I got involved with AFSC mostly because of a family connection with Lori Khamala. I grew up in a Catholic worker house and my family was involved in a lot of peace and justice work throughout my life. Growing up we always did a pilgrimage for justice and peace that is put on by witness for peace, but the AFSC usually helps plan at least one day of the pilgrimage. Lori was sometimes a core walker, which means that she walked for the full week leading up to Easter, and so as a child I grew up walking with her on this pilgrimage and seeing her at different social justice events and protests.
And then when I went to Guilford College I became a Bonner scholar and AFSC was so close by. I ran into Lori at a Moral Monday protest and talked to her about it and I turned in my application and I ended up interning with them for one school year. First semester I did just general intern duties and then second semester Lori asked me to come on as the digital storytelling intern. I helped prepare and lead the digital storytelling workshops with immigrant youth.
We led a series of workshops with different youth group organizations specifically working with immigrant youth or with children of immigrants. We helped teach them how to put together a short video telling their story, so many of them spoke about their experiences or their parents experiences traveling to this country and the struggles that their families face now that they live here and also about their hopes and dreams.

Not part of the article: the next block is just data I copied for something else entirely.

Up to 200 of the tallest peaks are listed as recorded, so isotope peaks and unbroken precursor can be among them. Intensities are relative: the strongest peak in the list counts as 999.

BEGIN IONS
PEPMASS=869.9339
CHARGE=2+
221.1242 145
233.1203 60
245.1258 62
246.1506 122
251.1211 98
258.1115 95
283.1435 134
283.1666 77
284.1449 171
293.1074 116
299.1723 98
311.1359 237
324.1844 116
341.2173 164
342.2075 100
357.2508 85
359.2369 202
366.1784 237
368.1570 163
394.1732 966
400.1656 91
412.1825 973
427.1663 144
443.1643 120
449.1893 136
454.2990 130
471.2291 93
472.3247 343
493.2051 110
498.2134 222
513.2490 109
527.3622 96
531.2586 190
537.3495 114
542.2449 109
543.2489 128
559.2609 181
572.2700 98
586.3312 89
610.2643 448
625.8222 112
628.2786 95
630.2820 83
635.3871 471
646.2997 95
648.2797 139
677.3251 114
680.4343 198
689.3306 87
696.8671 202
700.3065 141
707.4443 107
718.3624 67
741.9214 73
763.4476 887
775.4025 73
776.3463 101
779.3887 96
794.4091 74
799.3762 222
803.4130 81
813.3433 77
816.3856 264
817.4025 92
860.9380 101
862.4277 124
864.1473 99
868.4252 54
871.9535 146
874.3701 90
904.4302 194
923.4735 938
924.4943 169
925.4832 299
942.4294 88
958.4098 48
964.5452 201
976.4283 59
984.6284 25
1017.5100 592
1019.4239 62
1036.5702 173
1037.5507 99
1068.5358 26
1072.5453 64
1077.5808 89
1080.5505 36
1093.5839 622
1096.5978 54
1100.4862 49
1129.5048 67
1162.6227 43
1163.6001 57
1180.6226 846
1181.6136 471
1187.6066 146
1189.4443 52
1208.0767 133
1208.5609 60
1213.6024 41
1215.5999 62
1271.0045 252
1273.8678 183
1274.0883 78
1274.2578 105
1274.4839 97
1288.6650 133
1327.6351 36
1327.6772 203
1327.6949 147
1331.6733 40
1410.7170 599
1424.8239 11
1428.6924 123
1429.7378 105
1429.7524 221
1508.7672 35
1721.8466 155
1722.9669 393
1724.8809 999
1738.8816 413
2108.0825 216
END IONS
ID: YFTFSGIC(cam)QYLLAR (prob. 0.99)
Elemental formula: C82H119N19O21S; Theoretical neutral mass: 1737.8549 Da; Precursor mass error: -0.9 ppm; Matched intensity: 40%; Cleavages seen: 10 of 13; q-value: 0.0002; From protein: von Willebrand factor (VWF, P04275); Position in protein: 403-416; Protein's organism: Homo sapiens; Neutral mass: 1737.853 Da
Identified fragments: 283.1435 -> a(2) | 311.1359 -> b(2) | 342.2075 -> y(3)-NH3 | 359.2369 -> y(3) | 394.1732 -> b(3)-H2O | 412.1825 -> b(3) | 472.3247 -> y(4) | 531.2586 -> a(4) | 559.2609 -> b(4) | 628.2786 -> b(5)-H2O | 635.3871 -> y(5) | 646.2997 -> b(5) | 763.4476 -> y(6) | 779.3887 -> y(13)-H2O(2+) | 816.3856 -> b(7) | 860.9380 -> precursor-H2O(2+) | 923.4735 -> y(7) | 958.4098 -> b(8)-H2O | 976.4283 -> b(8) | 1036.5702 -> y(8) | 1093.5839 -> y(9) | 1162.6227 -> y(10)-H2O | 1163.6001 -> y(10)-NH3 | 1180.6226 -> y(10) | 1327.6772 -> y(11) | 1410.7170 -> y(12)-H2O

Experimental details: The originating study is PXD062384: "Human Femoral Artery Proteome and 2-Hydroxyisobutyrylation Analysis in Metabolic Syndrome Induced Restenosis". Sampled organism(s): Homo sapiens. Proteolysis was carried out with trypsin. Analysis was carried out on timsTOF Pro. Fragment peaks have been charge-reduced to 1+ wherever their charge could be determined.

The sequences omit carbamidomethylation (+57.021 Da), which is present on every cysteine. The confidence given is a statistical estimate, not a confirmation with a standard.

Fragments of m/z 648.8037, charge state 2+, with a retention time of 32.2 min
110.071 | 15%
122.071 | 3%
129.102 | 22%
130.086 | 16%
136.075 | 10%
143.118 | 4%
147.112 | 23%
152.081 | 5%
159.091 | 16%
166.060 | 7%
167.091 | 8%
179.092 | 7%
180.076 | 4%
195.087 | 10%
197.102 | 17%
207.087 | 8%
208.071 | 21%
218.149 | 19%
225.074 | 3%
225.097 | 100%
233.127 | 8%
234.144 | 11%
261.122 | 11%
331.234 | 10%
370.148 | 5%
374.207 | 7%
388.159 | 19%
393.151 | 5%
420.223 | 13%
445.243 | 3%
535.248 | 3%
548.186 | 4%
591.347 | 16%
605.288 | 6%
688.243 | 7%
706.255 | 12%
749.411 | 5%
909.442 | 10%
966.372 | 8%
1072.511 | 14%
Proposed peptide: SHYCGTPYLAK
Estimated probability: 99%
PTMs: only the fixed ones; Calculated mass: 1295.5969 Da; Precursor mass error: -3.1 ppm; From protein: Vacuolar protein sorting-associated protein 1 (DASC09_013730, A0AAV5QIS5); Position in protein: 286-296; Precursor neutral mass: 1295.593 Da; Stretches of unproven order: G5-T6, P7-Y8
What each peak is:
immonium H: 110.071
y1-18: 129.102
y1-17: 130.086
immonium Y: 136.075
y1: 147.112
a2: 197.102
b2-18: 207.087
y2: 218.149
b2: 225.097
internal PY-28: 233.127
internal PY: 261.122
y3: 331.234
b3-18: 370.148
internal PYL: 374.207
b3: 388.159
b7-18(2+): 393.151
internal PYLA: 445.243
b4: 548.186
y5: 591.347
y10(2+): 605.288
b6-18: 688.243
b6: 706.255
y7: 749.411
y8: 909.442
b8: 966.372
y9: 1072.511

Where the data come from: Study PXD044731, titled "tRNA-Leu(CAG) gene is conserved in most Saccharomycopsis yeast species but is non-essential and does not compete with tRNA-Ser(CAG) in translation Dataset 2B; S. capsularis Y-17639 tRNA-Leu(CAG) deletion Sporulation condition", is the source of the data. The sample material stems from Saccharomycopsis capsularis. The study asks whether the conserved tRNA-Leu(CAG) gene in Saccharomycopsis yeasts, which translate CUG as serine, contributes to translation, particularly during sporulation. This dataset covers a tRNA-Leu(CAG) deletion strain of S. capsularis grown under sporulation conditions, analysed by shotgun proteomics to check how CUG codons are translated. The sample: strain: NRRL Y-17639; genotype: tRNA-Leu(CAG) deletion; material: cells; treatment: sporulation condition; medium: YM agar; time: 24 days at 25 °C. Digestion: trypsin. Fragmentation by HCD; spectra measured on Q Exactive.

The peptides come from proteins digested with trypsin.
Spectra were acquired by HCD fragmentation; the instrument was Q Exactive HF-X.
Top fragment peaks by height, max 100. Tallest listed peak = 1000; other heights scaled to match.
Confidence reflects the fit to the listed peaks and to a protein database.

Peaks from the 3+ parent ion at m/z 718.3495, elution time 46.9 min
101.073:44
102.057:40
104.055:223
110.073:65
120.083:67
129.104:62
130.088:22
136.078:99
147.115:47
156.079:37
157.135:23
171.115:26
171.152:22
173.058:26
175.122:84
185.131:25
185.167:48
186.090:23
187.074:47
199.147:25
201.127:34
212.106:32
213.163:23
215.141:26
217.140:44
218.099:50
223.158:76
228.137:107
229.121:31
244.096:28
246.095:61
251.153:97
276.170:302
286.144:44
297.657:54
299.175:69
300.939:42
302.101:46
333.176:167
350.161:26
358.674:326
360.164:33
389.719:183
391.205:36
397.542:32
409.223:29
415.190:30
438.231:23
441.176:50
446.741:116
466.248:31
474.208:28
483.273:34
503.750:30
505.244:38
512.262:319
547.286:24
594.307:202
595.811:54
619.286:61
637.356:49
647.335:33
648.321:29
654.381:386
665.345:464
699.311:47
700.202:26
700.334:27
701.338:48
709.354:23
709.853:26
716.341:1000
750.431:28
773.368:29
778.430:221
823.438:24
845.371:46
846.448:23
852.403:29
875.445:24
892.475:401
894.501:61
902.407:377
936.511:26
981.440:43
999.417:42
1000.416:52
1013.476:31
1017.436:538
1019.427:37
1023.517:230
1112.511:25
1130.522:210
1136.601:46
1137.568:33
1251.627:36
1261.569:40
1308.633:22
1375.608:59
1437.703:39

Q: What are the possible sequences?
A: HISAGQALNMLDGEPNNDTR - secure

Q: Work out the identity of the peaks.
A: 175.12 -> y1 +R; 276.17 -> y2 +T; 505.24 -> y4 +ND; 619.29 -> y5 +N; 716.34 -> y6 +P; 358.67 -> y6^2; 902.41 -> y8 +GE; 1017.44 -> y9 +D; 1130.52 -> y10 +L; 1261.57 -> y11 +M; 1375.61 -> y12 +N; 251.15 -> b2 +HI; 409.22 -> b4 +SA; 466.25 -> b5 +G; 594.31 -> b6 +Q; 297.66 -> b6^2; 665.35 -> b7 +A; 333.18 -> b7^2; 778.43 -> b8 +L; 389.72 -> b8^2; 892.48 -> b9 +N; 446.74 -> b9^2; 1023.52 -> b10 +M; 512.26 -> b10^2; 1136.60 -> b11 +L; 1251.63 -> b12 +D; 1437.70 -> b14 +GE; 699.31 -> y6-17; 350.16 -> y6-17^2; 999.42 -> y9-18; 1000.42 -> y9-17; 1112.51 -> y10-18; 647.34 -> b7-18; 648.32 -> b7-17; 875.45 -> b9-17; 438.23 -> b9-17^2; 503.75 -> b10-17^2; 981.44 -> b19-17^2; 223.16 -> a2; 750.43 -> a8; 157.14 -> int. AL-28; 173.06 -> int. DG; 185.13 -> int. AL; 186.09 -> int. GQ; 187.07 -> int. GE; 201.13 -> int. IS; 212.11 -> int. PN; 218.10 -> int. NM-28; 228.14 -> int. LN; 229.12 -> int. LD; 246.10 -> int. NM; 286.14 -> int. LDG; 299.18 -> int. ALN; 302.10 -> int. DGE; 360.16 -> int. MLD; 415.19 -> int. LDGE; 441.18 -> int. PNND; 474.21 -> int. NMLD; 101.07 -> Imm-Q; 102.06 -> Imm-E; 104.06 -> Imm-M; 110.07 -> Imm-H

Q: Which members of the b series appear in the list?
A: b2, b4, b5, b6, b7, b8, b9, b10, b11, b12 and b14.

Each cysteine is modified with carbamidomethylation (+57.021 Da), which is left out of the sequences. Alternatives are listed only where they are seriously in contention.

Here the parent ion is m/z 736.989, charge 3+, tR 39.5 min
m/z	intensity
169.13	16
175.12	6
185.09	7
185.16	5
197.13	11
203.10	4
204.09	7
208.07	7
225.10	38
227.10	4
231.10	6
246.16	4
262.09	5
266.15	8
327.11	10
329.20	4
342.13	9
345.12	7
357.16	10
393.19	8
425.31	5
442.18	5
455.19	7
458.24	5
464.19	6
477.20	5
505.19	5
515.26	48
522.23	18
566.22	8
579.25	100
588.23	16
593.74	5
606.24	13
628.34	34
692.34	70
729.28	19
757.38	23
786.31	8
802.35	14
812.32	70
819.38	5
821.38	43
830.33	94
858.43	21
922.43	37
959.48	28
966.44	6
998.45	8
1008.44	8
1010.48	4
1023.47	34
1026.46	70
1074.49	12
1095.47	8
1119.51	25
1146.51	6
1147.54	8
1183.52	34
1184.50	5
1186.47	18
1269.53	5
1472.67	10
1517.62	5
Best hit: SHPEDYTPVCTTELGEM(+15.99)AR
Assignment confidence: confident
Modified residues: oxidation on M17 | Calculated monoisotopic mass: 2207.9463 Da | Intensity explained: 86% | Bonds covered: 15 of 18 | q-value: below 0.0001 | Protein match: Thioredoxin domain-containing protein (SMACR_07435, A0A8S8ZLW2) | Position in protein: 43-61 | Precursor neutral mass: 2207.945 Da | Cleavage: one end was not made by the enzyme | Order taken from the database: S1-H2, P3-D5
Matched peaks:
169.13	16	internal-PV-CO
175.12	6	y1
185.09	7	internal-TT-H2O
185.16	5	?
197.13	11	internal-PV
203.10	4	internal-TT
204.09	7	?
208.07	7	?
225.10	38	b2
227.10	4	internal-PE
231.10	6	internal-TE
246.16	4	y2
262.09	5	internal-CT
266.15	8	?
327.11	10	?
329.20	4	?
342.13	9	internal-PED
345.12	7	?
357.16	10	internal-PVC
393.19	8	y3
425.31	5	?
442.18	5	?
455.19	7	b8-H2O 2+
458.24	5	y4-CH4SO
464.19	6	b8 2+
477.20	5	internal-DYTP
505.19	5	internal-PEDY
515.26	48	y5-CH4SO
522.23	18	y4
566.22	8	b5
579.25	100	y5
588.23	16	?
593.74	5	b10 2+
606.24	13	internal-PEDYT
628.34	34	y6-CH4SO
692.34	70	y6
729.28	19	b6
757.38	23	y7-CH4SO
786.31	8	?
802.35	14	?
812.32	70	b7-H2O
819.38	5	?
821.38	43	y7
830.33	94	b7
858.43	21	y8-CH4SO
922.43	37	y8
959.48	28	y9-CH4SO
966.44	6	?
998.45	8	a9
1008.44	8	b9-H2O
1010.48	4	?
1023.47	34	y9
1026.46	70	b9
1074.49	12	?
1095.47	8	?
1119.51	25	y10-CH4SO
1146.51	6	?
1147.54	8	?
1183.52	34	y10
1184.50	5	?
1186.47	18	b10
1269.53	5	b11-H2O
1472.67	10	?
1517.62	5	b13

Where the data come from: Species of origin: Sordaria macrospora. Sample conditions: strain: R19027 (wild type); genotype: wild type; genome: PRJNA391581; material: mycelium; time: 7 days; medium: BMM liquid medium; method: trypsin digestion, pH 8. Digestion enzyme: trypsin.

Helping with the digital storytelling workshops really taught me how to do it myself, and that’s definitely a skill that I’ve carried on because I’ve been able to utilize those skills multiple times. When I went on the No More Deaths alternative spring break trip when I was a sophomore, which was during my time interning at AFSC… No More Deaths is a humanitarian aid organization that helps migrants in the desert specifically with food and water as well as medical help. Their slogan is humanitarian aid is never a crime because they’re not helping people to illegally come to the United States, they’re just making sure that people don’t die in the desert. And so I did that trip and it was very emotional and eye opening. We camped in the desert and hiked to do water and food drop offs, and when I came back I wrote a narrative about that experience and was actually able to make a digital storytelling video with footage and photographs that I’d taken during the trip and so that was really awesome.
And so now I still use that, especially since I’ve moved to Tucson Arizona, which is right near where I did the No More Deaths trip. No More Deaths is still active in the desert helping migrants, and I have been able to show my video to my community that I live with now as a part of the Jesuit Volunteer Corp. I’ve also shown it to people throughout the years just to help people understand what’s going on in the desert with immigration policies and how it directly affects human beings, and so it was really awesome that I was able to learn that from AFSC.
I think that AFSC helped me learn a lot about working with a non profit. It helped me to understand the ways that people have careers doing social justice work, which is something that is important to me because it’s something that I want in my life as well. I majored in Sociology and Anthropology and my minor was Community Justice Studies, and so I’m planning to have my career be focused on social justice. It was just awesome to see that example and I learned about how to make a newsletter, how to organize a protest or a different event or how to advertise for things. I learned a lot of community organizing skills from working with AFSC and I think they’re doing really amazing work. I’m just really happy to have been a part of it.